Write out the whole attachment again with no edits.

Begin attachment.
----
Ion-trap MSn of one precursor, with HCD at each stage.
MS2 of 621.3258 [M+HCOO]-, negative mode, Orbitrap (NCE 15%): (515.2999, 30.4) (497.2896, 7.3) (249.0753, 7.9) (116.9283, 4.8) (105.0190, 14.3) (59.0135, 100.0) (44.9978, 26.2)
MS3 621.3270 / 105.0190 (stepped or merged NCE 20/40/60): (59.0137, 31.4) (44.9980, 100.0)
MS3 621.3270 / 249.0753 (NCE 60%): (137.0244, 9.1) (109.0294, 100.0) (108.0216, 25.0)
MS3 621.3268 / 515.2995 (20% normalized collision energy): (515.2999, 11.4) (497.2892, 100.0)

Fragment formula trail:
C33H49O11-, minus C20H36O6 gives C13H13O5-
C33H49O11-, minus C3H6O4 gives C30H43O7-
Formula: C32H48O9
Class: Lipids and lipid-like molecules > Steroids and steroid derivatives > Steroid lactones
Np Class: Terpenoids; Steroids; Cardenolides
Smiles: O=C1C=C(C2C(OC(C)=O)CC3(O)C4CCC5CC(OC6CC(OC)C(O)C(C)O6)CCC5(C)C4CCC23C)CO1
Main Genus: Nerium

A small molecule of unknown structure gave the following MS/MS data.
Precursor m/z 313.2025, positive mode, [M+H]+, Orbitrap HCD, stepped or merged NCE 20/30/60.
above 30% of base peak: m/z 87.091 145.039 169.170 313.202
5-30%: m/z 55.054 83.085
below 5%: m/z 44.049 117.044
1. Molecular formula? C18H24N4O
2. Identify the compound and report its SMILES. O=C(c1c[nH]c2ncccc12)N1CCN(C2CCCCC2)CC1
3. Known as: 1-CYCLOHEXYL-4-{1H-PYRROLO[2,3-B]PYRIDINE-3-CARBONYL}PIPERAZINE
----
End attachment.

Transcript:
Ion-trap MSn of one precursor, with HCD at each stage.
MS2 of 621.3258 [M+HCOO]-, negative mode, Orbitrap (NCE 15%): (515.2999, 30.4) (497.2896, 7.3) (249.0753, 7.9) (116.9283, 4.8) (105.0190, 14.3) (59.0135, 100.0) (44.9978, 26.2)
MS3 621.3270 / 105.0190 (stepped or merged NCE 20/40/60): (59.0137, 31.4) (44.9980, 100.0)
MS3 621.3270 / 249.0753 (NCE 60%): (137.0244, 9.1) (109.0294, 100.0) (108.0216, 25.0)
MS3 621.3268 / 515.2995 (20% normalized collision energy): (515.2999, 11.4) (497.2892, 100.0)

Fragment formula trail:
C33H49O11-, minus C20H36O6 gives C13H13O5-
C33H49O11-, minus C3H6O4 gives C30H43O7-
Formula: C32H48O9
Class: Lipids and lipid-like molecules > Steroids and steroid derivatives > Steroid lactones
Np Class: Terpenoids; Steroids; Cardenolides
Smiles: O=C1C=C(C2C(OC(C)=O)CC3(O)C4CCC5CC(OC6CC(OC)C(O)C(C)O6)CCC5(C)C4CCC23C)CO1
Main Genus: Nerium

A small molecule of unknown structure gave the following MS/MS data.
Precursor m/z 313.2025, positive mode, [M+H]+, Orbitrap HCD, stepped or merged NCE 20/30/60.
above 30% of base peak: m/z 87.091 145.039 169.170 313.202
5-30%: m/z 55.054 83.085
below 5%: m/z 44.049 117.044
1. Molecular formula? C18H24N4O
2. Identify the compound and report its SMILES. O=C(c1c[nH]c2ncccc12)N1CCN(C2CCCCC2)CC1
3. Known as: 1-CYCLOHEXYL-4-{1H-PYRROLO[2,3-B]PYRIDINE-3-CARBONYL}PIPERAZINE